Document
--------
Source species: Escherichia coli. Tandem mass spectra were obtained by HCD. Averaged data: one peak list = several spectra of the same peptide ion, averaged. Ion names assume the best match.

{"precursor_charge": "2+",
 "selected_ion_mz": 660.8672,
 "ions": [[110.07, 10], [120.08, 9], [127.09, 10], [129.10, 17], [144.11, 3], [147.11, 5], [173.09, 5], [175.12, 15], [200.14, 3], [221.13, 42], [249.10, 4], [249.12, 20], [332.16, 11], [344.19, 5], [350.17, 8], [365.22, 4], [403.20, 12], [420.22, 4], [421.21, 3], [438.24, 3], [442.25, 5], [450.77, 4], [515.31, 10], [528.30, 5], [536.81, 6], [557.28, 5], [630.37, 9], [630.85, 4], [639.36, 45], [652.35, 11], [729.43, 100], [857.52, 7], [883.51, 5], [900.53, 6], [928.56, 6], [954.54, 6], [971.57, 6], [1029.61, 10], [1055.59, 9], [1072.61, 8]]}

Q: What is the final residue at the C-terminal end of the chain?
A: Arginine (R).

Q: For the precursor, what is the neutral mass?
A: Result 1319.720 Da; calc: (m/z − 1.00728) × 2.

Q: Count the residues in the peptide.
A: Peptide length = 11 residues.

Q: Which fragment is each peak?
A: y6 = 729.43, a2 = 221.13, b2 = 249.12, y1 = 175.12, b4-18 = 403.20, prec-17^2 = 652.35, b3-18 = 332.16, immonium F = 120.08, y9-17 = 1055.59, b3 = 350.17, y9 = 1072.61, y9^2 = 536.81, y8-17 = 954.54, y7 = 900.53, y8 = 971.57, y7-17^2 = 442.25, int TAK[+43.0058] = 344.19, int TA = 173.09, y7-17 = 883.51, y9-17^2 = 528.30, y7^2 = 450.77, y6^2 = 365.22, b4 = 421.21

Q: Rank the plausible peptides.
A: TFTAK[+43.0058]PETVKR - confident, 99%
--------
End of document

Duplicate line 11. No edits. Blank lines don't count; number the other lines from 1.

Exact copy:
Q: Which fragment is each peak?